The compounds isolated were oxidant active compounds derived from garlic; bis-2-propenyl trisulfide (6), bis propenyltetrasulfide (7), bis-2-propenyl pentasulfide (8), bis-2-propenyl-thiosulfonate (9), trans-sulfuric acid allyl ester 3-allylsulfanyl-allyl ester (10), 2-propene-1-sulfino-thioic acid S-methyl ester (11), 2-propene-1-sulfinothioic acid S-(E)-1-propenyl ester (12), trans-sulfurous acid allyl ester 3-allylsulfanyl-allyl ester (13) 9.
Ajayi et al., worked on the Hepatoprotective effects of Allium sativum and vitamin C in lead-exposed wistar rats. The experimental rats were exposed to lead (Pb) for one week. Garlic and vitamin C produced a significant reduction in the levels of ALT, ALP and PCV while the level of AST increased significantly. The level of Hb increased significantly in rats treated with garlic and reduced significantly in rats treated with Vitamin C. Above study, therefore suggested that garlic and vitamin C have some hepatoprotective and haematological effects 10.
Nasim et al., studied the effect of the garlic as hepatoprotective drug against the Antituberculosis drug (isoniazid) induced hepato-toxicity in experimental animal model. They found the drug to be effective since several enzymes of the cytochrome P450 were inhibited, thus decreasing the production of toxic metabolic intermediates 11. Sankaran et al., demonstrated the curative effect of Garlic on alcoholic liver disease patients.
Oral supplementation of 2 small-sized raw garlic cloves (1 clove = 1.2 g) to alcoholic patients for 45 days significantly lowered the activities of liver marker enzymes, decreased the levels of lipid peroxidation, and enhanced the antioxidant status to near normal. Thus, the study suggested that raw garlic offers protection against oxidative stress and antioxidant activities in alcoholic liver disease patients 12.
2.3 Glycyrrhiza glabra (Liquorice): Jacob et al., analyzed the antioxidative properties of compounds obtained from the roots of plant Glycyrrhiza glabra (licorice) toward LDL oxidation. Seven constituents, with antioxidant capacity, were isolated from Glycyrrhiza glabra. The isolated compounds were identified as the isoflavans; Hispaglabridin A (14), 4′-O-Methyl-glabridin (15), Glabridin (16), and Hispaglabridin B (17), the two chalcones, isoprenylchalcone derivative (18) and Iso-liquiritigenin (19) and the isoflavone, Formononetin (20).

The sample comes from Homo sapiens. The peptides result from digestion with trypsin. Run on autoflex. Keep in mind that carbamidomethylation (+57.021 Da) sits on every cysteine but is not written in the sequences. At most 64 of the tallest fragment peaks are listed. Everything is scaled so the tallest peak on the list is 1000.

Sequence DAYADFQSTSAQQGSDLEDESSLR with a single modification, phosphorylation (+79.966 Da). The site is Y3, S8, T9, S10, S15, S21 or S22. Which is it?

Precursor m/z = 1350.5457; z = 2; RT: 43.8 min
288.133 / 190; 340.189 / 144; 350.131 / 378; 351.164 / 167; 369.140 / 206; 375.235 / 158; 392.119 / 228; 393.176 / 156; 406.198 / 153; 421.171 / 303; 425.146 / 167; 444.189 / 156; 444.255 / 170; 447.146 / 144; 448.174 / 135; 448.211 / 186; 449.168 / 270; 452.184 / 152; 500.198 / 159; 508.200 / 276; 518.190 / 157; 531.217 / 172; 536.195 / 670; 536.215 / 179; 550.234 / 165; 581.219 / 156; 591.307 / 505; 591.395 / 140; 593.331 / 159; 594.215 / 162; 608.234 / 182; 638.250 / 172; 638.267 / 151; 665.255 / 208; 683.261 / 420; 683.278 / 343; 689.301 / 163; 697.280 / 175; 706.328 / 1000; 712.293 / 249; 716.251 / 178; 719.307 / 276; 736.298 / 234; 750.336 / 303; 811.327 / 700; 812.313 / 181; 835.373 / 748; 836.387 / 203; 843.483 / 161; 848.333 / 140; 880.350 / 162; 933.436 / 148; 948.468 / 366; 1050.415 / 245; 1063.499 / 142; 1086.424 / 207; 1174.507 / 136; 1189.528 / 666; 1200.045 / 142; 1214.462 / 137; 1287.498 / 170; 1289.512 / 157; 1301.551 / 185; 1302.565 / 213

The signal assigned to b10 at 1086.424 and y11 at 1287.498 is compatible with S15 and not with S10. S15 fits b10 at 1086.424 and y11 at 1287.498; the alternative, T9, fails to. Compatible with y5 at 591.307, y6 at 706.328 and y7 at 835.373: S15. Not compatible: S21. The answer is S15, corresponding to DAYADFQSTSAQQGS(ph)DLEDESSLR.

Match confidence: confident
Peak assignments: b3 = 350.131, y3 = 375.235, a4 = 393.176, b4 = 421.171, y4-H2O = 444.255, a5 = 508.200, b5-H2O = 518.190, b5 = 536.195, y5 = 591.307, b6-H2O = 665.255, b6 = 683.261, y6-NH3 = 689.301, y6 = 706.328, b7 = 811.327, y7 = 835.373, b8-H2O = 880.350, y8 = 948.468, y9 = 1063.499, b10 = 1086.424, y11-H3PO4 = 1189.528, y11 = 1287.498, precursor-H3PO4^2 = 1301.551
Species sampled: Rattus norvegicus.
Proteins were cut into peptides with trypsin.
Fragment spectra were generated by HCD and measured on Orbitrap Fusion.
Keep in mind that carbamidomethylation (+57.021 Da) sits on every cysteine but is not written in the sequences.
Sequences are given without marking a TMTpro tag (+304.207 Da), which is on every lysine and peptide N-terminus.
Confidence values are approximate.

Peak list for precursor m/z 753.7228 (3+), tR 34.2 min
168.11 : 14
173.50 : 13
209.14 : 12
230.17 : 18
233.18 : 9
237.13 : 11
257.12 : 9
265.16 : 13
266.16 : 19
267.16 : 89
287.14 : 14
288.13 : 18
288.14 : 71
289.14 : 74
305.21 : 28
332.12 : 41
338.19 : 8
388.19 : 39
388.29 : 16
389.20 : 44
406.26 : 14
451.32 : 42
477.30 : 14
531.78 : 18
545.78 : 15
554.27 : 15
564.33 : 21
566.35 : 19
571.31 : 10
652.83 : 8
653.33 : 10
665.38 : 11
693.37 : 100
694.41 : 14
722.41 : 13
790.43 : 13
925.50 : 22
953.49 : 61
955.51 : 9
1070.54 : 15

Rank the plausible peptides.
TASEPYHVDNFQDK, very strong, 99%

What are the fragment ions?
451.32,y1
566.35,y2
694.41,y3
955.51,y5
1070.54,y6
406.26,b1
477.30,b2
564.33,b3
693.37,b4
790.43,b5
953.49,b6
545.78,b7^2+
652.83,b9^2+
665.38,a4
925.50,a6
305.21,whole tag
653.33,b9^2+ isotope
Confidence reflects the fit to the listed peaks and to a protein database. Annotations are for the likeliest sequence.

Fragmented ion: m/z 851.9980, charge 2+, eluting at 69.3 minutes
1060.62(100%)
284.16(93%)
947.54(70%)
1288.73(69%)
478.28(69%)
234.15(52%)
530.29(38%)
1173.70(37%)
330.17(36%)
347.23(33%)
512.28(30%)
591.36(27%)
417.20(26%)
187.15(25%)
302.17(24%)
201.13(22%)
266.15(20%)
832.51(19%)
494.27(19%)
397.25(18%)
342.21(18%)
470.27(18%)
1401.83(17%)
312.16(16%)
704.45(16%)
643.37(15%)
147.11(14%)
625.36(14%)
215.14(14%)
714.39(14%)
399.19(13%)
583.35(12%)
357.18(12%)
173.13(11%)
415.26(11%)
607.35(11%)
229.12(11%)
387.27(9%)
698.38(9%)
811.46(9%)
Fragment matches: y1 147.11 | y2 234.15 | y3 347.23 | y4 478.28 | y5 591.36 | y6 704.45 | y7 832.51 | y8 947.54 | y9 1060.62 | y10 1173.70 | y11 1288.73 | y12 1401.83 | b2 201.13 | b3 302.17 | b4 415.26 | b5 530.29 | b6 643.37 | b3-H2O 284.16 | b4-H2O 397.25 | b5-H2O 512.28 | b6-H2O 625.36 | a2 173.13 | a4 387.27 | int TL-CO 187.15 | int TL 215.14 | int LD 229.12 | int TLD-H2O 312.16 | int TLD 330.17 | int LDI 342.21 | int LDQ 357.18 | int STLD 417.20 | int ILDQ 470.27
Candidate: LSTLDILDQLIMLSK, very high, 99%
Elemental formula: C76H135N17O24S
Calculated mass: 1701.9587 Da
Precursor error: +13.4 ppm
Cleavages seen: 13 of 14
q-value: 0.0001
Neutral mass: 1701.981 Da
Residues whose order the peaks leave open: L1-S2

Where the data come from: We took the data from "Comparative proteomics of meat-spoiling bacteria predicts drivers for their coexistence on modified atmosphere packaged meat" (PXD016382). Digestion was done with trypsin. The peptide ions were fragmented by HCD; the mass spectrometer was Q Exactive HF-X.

The antioxidative capacities of the isolated compounds (1–7) were tested against β-carotene destruction and LDL oxidation. The results suggested that all the constituents were very potent antioxidants towards LDL oxidation, with Glabridin being the most abundant and potent antioxidant 13.
Rajesh et al., studied that the increased lipid peroxide formation in the tissues of CCl4-treated rats was significantly inhibited by G. glabra. The observed decreased antioxidant enzyme activities of SOD, CAT, GSH-Px, GST and antioxidant concentration of glutathione were nearly normalized by G. glabra treatment. Thus, it was concluded that Glycyrrhiza glabra is a potential antioxidant and attenuates the hepatotoxic effect of CCl4 14. Tajua et al., evaluated the hepatoprotective and antioxidant effects of Glycyrrhiza glabra extract on the paracetamol (PCM) induced rat hepatocytes damage in-vivo. The effects were compared with a known hepatoprotective agent, Silymarin. Treatment with hydro-ethanolic extract of G. glabra root (200 mg/kg, bw. p.o,) brought back the altered levels of biochemical markers like AST, ALT, ALP, bilirubin, cholesterol, HDL to the near normal levels in the dose dependent manner. It was concluded that the aqueous extract of G. glabra root possessed commendable hepato-protective activity 15. Kanimozhi et al., studied changes in lipid peroxidation, antioxidants, and liver marker enzyme in the serum of 1, 4 DCB treated rats. The rats were given 300 mg/kg of DCB then treated with Glycyrrhiza glabra Linn.leaf extract. The level of malondialdehyde (MDA), an end product of lipid peroxidation, markedly increased in the 1, 4 DCB treated rats.